Marsyas in the garden?

2010-12-02

Front cover of Opuscula. Annual of the Swedish Institutes at Athens and Rome (OpAthRom) 3, Stockholm 2010. ISSN: 2000-0898. ISBN: 978-91-977798-2-1. Softcover, 224 pages.Opuscula 3 (2010) is now available for purchase and free download at Bokorder.se. Also available at Amazon.com, Amazon.de, Bokus.com, and Adlibris.com.

Marsyas in the garden? Small-scale sculptures referring to Marsyas in the forum

By Julia Habetzeder

Abstract

While studying a small-scale sculpture in the collections of the Nationalmuseum in Stockholm, I noticed that it belongs to a previously unrecognized sculpture type. The type depicts a paunchy, bearded satyr who stands with one arm raised. To my knowledge, four replicas exist. By means of stylistic comparison, they can be dated to the late second to early third centuries AD. Due to their scale and rendering they are likely to have been freestanding decorative elements in Roman villas or gardens. The iconography of the satyrs of the type discussed is closely related to that of a group of fountain figures. These fountain figures are believed to refer to a motif well known in Roman times: the Marsyas in the forum. In this article I argue that the satyrs of the type discussed refer as well to this once famous depiction of Marsyas.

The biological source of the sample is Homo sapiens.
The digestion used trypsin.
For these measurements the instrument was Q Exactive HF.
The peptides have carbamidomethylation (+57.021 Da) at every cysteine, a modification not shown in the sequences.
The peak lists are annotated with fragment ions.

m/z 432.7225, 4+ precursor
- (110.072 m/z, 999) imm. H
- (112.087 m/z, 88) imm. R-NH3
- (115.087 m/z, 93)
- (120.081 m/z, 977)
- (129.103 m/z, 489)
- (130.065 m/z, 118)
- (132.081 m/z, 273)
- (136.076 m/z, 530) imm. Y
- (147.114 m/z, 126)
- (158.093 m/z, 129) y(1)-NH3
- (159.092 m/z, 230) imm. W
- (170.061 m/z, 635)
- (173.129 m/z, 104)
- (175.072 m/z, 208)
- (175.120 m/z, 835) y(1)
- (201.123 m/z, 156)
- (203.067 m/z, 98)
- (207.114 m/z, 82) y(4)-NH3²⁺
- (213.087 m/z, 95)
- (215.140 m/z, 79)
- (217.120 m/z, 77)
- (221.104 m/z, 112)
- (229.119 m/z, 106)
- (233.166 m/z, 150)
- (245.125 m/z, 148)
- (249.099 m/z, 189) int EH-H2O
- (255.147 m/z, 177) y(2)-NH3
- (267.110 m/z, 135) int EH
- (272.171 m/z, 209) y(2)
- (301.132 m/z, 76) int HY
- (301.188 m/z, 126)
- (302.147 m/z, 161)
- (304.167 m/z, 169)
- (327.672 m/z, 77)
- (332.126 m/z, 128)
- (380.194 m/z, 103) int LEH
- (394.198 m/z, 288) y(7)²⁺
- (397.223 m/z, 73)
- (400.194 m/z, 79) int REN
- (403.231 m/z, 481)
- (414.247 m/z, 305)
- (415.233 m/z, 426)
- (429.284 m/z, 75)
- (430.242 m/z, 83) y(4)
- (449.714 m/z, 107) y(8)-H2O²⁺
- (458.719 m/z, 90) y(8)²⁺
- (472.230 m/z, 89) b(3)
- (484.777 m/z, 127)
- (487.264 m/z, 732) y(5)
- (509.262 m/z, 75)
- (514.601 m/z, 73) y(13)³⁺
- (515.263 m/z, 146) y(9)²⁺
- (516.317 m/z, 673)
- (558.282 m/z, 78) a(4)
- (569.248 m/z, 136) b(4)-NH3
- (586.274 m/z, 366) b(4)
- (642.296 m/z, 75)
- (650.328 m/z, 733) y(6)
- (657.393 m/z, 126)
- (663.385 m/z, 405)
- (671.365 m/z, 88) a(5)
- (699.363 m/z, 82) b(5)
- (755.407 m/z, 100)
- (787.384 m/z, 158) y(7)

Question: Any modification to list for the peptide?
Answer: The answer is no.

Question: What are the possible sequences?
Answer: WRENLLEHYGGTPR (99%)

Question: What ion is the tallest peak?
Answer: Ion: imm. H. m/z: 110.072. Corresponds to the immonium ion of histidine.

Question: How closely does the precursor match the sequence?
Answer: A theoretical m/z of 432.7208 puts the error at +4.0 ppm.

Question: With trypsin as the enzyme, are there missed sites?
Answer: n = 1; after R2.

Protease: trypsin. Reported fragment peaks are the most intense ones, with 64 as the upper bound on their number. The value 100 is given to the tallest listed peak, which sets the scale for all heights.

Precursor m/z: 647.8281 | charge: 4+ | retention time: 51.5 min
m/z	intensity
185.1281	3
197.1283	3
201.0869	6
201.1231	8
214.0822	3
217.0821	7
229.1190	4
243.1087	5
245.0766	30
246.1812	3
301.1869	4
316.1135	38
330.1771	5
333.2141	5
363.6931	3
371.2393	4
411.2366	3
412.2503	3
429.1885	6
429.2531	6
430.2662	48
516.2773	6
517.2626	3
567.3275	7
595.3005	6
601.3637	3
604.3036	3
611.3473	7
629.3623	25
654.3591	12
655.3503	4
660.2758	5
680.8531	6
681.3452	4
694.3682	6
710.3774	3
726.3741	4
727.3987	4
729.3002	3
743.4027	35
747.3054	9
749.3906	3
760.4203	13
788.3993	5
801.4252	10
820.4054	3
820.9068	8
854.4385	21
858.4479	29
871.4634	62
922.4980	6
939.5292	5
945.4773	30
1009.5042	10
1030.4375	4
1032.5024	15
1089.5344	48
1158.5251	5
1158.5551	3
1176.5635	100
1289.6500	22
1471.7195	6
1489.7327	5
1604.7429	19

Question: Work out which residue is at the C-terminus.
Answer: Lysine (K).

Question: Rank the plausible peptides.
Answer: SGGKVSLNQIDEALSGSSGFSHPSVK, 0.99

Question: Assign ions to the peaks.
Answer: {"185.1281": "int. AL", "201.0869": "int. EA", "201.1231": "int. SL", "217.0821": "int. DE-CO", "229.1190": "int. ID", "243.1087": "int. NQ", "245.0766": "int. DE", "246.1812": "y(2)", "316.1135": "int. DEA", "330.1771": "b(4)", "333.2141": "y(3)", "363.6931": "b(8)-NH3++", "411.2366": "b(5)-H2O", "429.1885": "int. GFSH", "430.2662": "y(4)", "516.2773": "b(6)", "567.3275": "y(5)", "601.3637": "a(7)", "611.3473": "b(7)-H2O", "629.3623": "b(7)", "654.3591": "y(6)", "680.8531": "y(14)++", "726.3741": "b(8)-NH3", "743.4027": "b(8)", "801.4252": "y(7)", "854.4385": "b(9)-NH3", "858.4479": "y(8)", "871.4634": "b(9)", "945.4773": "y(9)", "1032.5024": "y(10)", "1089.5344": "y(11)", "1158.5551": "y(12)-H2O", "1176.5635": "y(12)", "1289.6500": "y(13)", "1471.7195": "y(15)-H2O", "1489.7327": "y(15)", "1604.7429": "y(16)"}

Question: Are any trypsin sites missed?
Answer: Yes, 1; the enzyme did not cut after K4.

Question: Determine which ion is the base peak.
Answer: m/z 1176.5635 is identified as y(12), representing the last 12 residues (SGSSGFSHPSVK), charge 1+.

Bibliographical information

Julia Habetzeder, ‘Marsyas in the garden? Small-scale sculptures referring to Marsyas in the forum’, Opuscula. Annual of the Swedish Institutes at Athens and Rome (OpAthRom) 3, 163–178. Stockholm 2010. ISSN: 2000-0898. ISBN: 978-91-977798-2-1. Softcover, 224 pages. http://doi.org/10.30549/opathrom-03-07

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